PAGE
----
Ok ~ we’ve acknowledged we have a Karen problem in speech-language pathology.
There are efforts underway by colleges and universities to attract more people of color into the field. These efforts include, but must not be limited to, eliminating the GRE requirement for grad school admission. Eliminating the GRE is good for a couple of reasons. First, it’s really a measure of your mainstream culture life experience. Secondly, it’s incredibly expensive – around $200 to take it, plus the fees to send your scores to additional schools if your first choice schools say no thanks. Many programs also are beginning to place more emphasis on the personal statement and letters of recommendation rather than only the student’s transcript. Reducing these barriers will definitely help more people of color attend graduate programs in Communication Sciences and Disorders. But, they are long-term fixes.
We need to talk about what SLPs who are practicing now can do right now to be more inclusive of their clients from culturally and linguistically diverse (CLD backgrounds).
Let’s focus on Early Intervention (EI) in this post.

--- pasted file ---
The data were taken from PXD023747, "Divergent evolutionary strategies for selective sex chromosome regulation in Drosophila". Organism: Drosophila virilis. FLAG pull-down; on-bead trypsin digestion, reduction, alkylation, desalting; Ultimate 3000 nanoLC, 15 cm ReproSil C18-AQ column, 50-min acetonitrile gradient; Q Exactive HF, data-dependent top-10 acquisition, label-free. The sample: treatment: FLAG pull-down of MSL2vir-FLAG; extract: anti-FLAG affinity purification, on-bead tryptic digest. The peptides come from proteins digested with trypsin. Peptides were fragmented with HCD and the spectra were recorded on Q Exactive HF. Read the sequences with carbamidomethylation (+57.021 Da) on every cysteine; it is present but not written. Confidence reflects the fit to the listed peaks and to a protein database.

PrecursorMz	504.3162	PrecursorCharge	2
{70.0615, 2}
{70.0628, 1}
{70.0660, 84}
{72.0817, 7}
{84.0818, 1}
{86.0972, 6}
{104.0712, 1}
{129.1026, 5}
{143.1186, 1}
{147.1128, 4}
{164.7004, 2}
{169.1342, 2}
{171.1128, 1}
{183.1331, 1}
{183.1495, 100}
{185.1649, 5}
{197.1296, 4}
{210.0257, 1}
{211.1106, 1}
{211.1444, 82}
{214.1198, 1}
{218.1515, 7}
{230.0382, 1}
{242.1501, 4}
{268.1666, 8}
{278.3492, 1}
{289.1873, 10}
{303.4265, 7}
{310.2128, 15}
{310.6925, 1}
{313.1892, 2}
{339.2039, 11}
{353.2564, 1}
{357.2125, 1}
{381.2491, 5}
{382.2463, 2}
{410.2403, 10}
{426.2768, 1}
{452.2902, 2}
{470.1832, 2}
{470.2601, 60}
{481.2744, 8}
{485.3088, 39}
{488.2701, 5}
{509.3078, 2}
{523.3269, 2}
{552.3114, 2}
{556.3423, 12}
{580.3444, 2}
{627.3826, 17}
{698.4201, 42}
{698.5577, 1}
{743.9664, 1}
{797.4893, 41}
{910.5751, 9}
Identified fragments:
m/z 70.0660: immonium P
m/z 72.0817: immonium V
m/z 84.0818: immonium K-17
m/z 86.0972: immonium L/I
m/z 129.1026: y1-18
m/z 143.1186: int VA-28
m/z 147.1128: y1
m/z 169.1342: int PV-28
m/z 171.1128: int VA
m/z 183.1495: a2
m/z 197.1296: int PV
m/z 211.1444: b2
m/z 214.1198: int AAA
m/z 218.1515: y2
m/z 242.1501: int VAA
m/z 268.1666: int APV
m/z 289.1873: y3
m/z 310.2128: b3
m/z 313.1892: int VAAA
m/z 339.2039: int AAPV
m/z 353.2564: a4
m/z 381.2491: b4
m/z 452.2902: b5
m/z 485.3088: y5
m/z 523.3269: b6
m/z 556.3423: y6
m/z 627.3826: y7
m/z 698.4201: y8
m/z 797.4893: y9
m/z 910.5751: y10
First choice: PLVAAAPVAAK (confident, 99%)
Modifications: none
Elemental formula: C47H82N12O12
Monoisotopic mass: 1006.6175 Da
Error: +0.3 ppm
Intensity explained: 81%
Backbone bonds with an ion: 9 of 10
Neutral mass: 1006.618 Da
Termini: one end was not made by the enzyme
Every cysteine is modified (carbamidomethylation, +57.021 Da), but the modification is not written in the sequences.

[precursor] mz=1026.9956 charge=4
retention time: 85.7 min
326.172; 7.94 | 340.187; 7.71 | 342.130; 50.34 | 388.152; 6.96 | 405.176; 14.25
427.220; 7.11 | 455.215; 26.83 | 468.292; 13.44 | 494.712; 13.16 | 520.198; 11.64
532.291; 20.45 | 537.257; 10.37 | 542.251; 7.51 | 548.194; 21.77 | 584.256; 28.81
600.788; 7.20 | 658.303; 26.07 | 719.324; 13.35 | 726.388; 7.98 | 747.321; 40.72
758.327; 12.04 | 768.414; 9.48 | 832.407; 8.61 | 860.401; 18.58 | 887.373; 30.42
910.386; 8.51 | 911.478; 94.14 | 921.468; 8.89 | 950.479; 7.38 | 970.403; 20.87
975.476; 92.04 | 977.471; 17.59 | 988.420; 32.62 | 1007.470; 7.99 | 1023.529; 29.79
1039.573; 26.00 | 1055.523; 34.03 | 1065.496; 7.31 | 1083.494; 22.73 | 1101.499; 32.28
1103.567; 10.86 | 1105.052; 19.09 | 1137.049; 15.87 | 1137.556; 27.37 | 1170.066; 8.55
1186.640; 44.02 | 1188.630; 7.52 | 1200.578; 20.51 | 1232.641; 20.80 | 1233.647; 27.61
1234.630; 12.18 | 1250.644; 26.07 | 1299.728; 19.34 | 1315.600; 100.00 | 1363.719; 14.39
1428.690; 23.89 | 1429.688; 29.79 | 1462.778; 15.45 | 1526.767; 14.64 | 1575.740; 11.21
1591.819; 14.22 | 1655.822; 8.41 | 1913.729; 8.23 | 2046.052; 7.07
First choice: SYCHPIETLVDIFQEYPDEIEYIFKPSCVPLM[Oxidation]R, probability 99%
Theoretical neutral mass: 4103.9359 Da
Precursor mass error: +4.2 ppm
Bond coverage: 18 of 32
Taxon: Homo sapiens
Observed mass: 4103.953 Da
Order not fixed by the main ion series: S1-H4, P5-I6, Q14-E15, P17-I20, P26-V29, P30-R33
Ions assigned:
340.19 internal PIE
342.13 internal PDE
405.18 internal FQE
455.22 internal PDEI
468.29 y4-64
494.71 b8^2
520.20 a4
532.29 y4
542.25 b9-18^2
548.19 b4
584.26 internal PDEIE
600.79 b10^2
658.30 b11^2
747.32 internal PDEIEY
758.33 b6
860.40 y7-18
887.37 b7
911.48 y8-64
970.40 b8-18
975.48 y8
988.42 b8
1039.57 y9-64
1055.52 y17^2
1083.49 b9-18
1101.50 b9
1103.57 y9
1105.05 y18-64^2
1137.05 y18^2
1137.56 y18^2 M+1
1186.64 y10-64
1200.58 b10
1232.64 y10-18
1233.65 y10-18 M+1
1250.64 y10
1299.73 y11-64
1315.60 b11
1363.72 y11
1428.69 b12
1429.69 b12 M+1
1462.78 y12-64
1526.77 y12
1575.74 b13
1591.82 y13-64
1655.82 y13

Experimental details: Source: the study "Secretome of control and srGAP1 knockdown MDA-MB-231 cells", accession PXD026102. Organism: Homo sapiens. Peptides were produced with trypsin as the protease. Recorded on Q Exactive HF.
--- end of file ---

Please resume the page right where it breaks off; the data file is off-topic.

I want to begin by stating that I think EI is important to support very young children and their families. But, if you actually sit down and talk to families of color who received EI, you hear the same criticisms. “They wanted me to ‘baby talk’ my child”, “They just told me to read and talk more”, “They wanted me to let him color with markers”, “I wanted them to help her talk. They told me to work on following directions”, “They only saw her once a month. It wasn’t enough”, and “Everything was in English. We don’t speak English at home.”
First, SLPs, you must recognize that there is a huge power imbalance between the families of young children and you. You hold almost all of the power in this relationship. You may not realize it, but the families you work with do. Just opening the door to you shifts the balance of power to you, as the clinician and mandated reporter. They know you have the power to call social services if you don’t like what you see in their homes. They know you have access to a lot of information about them. That includes information about immigration status, income, adult employment, adult incarceration records, adult substance abuse, Social Security numbers, and child and adult medical histories. They know you have access to all of their contact information.